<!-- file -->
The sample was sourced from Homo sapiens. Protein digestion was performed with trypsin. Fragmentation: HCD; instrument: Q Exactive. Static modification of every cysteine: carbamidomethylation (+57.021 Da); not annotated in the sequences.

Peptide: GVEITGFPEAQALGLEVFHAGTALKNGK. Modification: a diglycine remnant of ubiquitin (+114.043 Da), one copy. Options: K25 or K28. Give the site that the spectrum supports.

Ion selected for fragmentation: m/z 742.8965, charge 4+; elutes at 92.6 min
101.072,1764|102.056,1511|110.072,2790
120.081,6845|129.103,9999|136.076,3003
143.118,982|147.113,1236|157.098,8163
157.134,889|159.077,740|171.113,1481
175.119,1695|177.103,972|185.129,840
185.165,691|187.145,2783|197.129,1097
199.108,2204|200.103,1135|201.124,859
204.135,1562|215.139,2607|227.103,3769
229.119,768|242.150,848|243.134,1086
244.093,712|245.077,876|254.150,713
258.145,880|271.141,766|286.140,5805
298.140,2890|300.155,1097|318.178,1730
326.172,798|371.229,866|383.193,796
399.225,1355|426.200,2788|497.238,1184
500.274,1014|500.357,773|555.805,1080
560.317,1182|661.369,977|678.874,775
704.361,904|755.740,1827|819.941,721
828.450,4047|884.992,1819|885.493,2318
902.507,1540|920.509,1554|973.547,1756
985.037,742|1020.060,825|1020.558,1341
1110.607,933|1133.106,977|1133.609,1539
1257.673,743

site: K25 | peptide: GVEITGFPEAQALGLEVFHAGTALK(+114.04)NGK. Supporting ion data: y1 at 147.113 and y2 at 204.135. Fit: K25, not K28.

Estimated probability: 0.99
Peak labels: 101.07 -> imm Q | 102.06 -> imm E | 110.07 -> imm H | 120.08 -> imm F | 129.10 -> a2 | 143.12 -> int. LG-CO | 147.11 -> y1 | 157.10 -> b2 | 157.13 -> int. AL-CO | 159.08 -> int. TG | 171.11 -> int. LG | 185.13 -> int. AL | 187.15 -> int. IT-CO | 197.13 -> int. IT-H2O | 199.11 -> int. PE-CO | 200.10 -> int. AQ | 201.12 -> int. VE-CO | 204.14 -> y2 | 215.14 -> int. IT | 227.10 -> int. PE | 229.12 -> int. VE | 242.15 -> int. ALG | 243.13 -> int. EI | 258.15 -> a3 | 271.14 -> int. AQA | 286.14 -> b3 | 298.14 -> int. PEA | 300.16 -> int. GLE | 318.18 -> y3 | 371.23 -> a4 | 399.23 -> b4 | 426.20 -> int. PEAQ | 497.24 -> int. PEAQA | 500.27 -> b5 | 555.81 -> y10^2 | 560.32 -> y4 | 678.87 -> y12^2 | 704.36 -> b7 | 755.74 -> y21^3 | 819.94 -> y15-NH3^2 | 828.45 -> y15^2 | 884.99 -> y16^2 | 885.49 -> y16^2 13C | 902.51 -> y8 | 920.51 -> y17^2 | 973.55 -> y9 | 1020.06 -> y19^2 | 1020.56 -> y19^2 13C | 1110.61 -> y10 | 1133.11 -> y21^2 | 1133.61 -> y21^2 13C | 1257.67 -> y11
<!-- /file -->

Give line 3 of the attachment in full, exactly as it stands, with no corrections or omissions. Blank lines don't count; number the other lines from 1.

Ion selected for fragmentation: m/z 742.8965, charge 4+; elutes at 92.6 min